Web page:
In North America on October 31 each year, hordes of costumed children troop through their neighborhoods collecting candy. The most popular disguises are skeletons, corpses, movie murderers, occult figures, and stylized representations of the devil. “Ghost stories” make the rounds. Each year, Hollywood promotes the latest installment of sadistic horror movie franchises offering mutilation and murder as entertainment. Vandalism is also commonplace. In some metropolitan areas, the preceding evening, known as “devil’s night” or “hell night,” is celebrated with random acts of arson. Mexicans observe their “Day of the Dead” by decorating graves of deceased relatives with “offerings”—toys, alcohol, food, or trinkets—intended as gifts for the dead. Vendors in the streets sell skeleton-shaped trinkets. Candy confections known as “sugar skulls” are given as gifts. Rabbit, decorated with white frosting to look like a deformed skeleton, is a favorite meal.

Most citizens in these cultures look on the celebrations with fond sentimentality. Most also profess to be Christians. How can this be? Isn’t there an enormous contradiction between the values of Jesus and these blatantly pagan “holy days”?

The pagan Celts inhabited Britain two millennia ago. Their occult religion included an autumn festival commemorating death. The shorter days and colder weather signified the end of life for the crops in the field and the leaves on the trees. The Celts believed that the barriers separating the living and the dead broke down for one night. They were convinced that the deceased spirits would seek out their living relatives, and so sought to pacify these “ghosts” with approved rituals. Their contemporaries, the Romans, said that these Druidic rites included human sacrifice.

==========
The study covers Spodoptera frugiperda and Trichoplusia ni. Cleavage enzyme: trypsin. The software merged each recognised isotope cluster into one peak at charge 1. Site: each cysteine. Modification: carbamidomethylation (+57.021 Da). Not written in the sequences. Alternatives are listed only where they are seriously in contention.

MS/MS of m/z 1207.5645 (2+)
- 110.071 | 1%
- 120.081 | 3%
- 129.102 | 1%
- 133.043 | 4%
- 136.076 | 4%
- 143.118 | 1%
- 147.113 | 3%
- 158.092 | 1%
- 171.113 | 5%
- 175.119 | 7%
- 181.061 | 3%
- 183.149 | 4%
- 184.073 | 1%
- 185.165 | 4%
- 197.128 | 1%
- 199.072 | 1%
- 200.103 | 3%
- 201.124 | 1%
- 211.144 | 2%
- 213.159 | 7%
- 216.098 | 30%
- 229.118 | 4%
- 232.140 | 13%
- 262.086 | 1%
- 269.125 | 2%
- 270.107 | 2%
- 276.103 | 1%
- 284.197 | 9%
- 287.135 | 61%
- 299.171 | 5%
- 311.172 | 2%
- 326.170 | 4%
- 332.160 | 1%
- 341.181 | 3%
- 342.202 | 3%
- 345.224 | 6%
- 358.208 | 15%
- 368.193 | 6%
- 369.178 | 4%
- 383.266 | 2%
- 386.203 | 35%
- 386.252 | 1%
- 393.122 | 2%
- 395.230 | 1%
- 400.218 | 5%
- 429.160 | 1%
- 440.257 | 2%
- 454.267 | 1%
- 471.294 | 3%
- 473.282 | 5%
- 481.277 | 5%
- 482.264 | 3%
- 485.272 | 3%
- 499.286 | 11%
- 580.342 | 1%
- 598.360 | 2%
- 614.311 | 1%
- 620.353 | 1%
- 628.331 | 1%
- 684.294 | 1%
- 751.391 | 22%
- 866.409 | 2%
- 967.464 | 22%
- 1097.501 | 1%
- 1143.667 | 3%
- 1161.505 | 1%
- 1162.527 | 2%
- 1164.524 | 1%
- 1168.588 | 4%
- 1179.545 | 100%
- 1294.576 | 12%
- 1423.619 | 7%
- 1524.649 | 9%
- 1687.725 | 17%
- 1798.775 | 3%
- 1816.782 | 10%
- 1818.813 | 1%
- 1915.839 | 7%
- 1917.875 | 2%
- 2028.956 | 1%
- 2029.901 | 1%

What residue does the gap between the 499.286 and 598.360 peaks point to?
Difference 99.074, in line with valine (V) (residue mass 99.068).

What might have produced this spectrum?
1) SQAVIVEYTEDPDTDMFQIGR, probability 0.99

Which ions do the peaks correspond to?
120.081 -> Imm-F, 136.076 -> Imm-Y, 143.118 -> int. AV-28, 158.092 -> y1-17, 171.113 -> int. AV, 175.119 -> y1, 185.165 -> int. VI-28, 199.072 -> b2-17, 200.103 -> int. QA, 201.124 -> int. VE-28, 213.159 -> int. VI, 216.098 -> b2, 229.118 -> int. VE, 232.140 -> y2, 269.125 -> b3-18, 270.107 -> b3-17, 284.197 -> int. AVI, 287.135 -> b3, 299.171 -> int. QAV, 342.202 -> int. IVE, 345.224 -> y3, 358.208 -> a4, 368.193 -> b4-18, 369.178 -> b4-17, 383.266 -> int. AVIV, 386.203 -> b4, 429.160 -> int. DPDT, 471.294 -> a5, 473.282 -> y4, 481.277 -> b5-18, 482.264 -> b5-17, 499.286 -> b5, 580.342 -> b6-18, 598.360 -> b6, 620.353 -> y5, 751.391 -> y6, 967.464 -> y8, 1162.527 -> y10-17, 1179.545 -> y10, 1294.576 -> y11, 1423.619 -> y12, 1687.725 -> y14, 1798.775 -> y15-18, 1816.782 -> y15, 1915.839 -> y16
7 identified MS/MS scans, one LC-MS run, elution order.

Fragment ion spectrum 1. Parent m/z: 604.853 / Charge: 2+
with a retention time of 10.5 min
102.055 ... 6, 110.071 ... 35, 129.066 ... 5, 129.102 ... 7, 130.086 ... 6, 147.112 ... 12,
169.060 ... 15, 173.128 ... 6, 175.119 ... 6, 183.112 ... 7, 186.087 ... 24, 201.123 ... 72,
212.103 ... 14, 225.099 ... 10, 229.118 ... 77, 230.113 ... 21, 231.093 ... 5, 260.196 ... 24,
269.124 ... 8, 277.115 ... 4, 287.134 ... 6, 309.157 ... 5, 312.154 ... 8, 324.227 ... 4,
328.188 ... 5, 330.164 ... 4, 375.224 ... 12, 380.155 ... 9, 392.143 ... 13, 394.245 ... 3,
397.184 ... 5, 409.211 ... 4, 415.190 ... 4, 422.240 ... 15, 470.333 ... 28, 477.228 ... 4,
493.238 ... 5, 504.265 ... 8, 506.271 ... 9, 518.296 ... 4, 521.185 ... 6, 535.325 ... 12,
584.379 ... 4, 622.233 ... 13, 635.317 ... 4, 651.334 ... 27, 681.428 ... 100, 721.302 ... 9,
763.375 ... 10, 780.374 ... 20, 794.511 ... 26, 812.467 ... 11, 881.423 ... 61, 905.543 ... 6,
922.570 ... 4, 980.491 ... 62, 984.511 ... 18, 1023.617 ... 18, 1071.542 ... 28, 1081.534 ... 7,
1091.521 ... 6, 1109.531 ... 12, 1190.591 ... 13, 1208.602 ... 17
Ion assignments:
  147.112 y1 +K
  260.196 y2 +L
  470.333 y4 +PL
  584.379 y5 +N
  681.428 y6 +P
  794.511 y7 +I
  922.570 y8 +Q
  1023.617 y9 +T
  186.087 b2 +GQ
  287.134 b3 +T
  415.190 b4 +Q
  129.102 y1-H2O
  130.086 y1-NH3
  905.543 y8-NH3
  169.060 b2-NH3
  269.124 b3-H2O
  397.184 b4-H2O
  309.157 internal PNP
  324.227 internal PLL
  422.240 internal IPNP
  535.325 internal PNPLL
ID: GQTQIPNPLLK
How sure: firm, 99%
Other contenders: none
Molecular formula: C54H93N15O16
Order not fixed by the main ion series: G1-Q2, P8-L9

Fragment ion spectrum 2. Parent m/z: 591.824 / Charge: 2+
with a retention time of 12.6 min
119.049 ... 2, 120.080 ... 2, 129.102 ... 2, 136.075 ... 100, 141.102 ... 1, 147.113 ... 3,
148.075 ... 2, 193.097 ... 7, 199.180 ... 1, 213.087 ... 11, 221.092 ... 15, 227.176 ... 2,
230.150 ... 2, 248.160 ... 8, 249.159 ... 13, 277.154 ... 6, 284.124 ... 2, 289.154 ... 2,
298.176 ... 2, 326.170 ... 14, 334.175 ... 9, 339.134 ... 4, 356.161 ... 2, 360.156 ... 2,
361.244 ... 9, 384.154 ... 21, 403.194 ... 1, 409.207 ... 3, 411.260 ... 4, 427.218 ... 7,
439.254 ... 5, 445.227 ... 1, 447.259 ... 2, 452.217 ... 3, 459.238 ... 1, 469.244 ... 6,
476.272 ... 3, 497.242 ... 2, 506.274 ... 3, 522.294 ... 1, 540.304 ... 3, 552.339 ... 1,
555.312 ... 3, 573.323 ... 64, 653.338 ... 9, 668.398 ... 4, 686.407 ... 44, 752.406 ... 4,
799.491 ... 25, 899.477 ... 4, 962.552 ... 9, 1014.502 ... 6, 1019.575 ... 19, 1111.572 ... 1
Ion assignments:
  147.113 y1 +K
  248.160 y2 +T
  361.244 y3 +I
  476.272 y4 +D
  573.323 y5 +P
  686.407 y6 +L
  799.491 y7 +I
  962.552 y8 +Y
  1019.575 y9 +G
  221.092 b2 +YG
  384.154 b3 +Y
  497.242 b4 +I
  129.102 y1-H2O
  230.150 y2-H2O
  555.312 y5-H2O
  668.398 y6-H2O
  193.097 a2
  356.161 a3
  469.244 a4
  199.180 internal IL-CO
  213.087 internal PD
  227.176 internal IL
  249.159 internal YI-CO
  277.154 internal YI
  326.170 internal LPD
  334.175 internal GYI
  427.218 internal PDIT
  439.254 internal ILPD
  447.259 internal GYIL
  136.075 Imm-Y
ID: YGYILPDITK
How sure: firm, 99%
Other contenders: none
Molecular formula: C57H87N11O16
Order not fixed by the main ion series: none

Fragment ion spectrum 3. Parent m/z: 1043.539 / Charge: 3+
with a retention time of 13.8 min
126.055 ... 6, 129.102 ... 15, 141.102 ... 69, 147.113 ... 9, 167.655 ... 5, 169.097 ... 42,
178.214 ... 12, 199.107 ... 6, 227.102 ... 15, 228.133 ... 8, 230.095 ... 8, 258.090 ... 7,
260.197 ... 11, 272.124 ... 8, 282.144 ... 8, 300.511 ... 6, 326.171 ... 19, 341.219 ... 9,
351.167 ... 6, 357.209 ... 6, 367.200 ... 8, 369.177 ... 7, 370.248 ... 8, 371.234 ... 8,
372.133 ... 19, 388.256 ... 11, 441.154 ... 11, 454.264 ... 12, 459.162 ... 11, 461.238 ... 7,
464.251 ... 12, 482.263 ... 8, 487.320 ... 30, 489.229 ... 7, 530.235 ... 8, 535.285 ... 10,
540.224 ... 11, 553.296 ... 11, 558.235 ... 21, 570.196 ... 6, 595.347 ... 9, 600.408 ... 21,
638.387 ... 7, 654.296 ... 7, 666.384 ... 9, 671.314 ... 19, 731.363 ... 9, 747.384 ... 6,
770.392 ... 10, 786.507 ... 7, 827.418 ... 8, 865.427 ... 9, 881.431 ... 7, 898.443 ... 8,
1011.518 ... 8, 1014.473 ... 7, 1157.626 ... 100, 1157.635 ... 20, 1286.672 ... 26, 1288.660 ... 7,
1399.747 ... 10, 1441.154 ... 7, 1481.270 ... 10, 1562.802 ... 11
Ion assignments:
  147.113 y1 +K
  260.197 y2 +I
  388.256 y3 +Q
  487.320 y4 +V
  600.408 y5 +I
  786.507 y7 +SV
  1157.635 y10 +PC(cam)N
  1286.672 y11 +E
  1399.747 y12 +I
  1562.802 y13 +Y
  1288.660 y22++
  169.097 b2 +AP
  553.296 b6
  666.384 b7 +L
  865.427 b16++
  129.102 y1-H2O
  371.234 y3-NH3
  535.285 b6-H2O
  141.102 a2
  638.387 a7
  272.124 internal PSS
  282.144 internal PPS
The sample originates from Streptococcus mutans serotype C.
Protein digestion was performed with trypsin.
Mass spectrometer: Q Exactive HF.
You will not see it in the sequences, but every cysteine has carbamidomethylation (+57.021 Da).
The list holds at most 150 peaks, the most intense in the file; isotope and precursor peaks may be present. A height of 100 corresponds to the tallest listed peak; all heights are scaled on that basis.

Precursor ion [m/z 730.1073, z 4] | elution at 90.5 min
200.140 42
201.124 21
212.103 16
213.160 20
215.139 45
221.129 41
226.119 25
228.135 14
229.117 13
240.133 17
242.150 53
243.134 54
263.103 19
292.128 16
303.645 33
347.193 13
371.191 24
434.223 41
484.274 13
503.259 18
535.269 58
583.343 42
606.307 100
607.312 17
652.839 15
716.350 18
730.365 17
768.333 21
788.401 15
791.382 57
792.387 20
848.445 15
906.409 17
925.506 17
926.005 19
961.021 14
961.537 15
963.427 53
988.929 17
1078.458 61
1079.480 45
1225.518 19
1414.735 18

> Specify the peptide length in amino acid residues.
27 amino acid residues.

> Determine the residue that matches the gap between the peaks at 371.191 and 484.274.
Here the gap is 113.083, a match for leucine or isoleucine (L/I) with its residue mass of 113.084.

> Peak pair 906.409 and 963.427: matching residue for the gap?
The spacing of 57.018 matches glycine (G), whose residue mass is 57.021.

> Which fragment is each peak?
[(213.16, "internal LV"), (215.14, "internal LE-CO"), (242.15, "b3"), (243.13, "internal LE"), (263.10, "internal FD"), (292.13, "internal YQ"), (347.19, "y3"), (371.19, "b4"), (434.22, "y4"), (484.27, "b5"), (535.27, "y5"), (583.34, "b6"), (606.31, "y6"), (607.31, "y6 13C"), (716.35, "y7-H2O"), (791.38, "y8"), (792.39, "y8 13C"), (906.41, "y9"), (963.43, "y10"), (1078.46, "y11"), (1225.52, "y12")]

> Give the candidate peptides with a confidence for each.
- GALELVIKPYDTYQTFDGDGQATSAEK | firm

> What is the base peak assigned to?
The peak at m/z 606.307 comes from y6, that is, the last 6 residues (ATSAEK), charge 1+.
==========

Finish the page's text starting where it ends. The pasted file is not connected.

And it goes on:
Since the Celts stubbornly refused to abandon their pagan traditions, religious officials in the eighth century decided to offer them a substitute, “All Saints’ Day,” on November 1. It was still a day to honor the dead, but the leaders tried to focus the attention on departed Christian heroes. In the eleventh century, a second accommodation to paganism was proposed. An “All Souls’ Day” was added, so that people could honor any dead relative, not just “saints.” This two-day religious festival became known as “Hallowmas” and the evening before as “All Hallows’ Eve.” Popular use shortened the name to “Halloween.”

The whitewash applied to paganism soon wore off, it seems. Today, hardly anyone in North America takes the “Christian” aspects of All Saints Day or All Souls Day seriously. But the pagan aspects of the day are still thriving every October 31.

With the creation of “Hallowmas” and “Halloween,” the officials had found a successful strategy to stop Celtic religious tradition. But they had ended it not by changing hearts, or even habits. Instead, they had simply changed its name, added some Christian trappings, and welcomed it into the Christian religion! But does this strategy amount to Christianizing paganism, or is it really just paganizing Christianity instead?

What about Easter? Surely no “special day” is more Christian than the annual celebration of the resurrection, right? It is true that by the middle of the second century—two generations after the apostles—some sort of yearly observance of the resurrection was becoming common among believers. But this practice does not trace its history back to the earliest church. A well-known fifth century historian, who himself observed the holiday, offered an insightful commentary about its origins:

Inasmuch as men love festivals, because they afford them cessation from labor: each individual in every place, according to his own pleasure, has by a prevalent custom celebrated the memory of the saving passion. The Savior and his apostles have enjoined us by no law to keep this feast: nor do the Gospels and apostles threaten us with any penalty, punishment, or curse for the neglect of it, as the Mosaic law does the Jews. It is merely for the sake of historical accuracy…that it is recorded in the Gospels that our Savior suffered in the days of unleavened bread. The aim of the apostles was not to appoint festival days, but to teach a righteous life and piety. And it seems to me that just as many other customs have been established in individual localities according to usage, so also the feast of Easter came to be observed in each place according to the individual peculiarities of the peoples inasmuch as none of the apostles legislated on the matter.6